You could write a plugin in pretty much any language we can write a binding for. Right now, plugins must fit into an unmanaged DLL inside X-Plane; this would allow the full “async API” to be used in .net or even Matlab. The requirement would only be that the plugin “app” environment be able to host unmanaged C code. This is a much less difficult requirement to meet.
Plugins would be isolated by process boundaries; if a plugin crashes, the sim keeps running. Plugins can’t go around trashing each other’s memory.
Use of multiple cores for plugin CPU processing is basically free, because the plugins can execute in parallel.*
Plugins can each have their own CEF instance – or any other library that doesn’t like to be multiply instantiated in a single process.
One of the major hurdles to implementing an API like this was sharing graphics across the process boundary. As it turns out, we have to solve this problem for Vulkan anyway – the same APIs that share surfaces between Metal/Vulkan and OpenGL are IPC-friendly from day 1. So a 2-d plugin OpenGL window in Vulkan doesn’t have to be in X-Plane’s process.
I don’t see async plugins ever replacing 100% of in-process plugins, and this isn’t a plan to kill off the current C API. But I do think out-of-process plugins would be a much better fit for a wide range of plugin tasks.
* Users familiar with game programming will appreciate one of the fundamental dangers here: plugins in other processes might steal oversubscribed cores from the sim itself, causing stutters and unreliable framerate. Tyler and I have talked about that a little bit, and have some ideas for taking plugin background work into account and giving plugins ways to opt in and say “please run this background work for me at a time that won’t hose framerate.”
X-Plane 11.32 is available as a opt-in public beta for Laminar and Steam users. If you are seeing the sim randomly crash more frequently than before the X-Plane 11.30 series, please try this beta.
NOAA dropped non-HTTPS access to weather data today, causing Real Weather to fail; this is fixed in this beta build. The NOAA issue should not affect any weather add-ons, nor will the fix.
Edit: 11.32 release candidate 1 appears to fix only part of the problem; upper winds are all “zero”. I’m traveling now so it will be a few days before this is fixed.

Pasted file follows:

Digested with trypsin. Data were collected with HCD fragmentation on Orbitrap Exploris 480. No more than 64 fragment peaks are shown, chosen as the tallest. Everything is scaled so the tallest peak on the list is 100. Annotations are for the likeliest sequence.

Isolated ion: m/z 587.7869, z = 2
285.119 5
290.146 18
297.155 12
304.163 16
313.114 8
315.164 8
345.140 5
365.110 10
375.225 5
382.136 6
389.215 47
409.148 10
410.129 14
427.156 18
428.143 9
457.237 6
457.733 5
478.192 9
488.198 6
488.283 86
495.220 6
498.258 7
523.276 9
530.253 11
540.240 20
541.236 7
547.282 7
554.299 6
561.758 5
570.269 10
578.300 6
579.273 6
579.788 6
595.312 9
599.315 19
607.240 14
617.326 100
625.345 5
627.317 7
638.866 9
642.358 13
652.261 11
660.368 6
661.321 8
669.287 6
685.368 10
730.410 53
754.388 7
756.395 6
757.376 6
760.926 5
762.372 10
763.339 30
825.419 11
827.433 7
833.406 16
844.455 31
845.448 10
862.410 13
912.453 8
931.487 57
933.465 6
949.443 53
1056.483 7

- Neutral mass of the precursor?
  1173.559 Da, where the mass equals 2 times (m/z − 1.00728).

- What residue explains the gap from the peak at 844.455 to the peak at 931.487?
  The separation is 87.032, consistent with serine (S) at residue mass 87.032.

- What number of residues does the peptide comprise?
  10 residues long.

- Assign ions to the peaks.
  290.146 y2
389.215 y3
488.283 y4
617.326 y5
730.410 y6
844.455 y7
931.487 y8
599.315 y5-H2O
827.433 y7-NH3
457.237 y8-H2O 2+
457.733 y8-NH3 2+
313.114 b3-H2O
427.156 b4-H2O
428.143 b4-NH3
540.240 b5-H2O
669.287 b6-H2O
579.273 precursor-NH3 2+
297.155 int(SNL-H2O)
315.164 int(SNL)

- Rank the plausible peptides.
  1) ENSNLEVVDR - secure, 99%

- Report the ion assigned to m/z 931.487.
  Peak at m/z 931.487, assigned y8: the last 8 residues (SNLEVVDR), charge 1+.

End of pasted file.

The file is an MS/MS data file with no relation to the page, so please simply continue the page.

Most of the crashes we’ve seen have been the GPU driver failing to get us memory. We don’t know if 11.32 will help, but we have tried a change to how we work with the driver that is more like 11.26 and more conservative, that we are hoping will be more stable.
Edit: there have been very few auto-reported crashes with 11.32 – less so than the number of “it crashed” blog comments! Remember to it “send” on the auto-reporter if X-Plane crashes; you don’t need to enter any data, just hitting send captures your Log file and where the sim crashed, which is what we need most.
Inevitably after a large update to X-Plane like 11.30, new bugs go undetected during the beta process. We do a quick update to try to kill off these bugs as quickly as we can, e.g. X-Plane 11.11, 11.26, 11.31.
Yesterday we shipped 11.31. Unfortunately this isn’t the end of X-Plane 11.30 bugs, and in two cases, 11.31 appears to have introduced new problems.
We are working now on X-Plane 11.32, and our rough plan is:
Fix all the really serious bugs (crashes, performance so bad you can’t fly) and ship that ASAP.
Fix the rest of the lingering 11.30 bugs.
Take a moment to question life choices.
If you are seeing crashes in X-Plane 11.30 or 11.31, the most useful thing you can do is to auto-report them, preferably with your email address in the report, so that we can contact you to run special builds.
The rest of this post is an update on the state of some of these bugs.
Older Intel OpenGL drivers contained a bug in their pre-processor that caused them to reject our HDR shadowing shaders. I rewrote the shaders to work around this bug for 11.31, and the rewrite has exposed a bug in OS X OpenGL drivers from 10.10.5. I have already fixed this and confirmed the fix with users who still run 10.10.5, so this bug fix will ship in 11.32 for sure. In the meantime, turn off HDR to work around the problem.
Also, if you are a Mac user running 10.10.5, consider updating to a newer Mac OS!
The most mysterious crash we see is new to 11.31 – a mysterious crash in the weather code. This crash is mysterious to us because nothing changed anywhere near this code from 11.30 to 11.31. The crash reports also don’t make a ton of sense – Sidney and I spent a few hours last night staring at disassembly and being baffled.
I have been contacting users who auto-reported this crash, and fortunately the response to running some test builds for this has been quite positive. I’m hoping to narrow down the change that caused this so that we can wrap our heads around what went wrong.
This weather crash is the one I am most concerned about because it is both unrelated to anything we changed and introduced in 11.31 – a tiny release designed to stabilize, not destabilize the sim. I don’t have a work-around at the time because I don’t have anything like causal steps to reproduce.
Please do not contact me with “I have a crash, can I help” – if we haven’t seen your crash report, there’s no way for you to know if the crash you have is this one or something else. If your email address is in your auto-reports, we can ping you.
Running Out of Mapped GPU Memory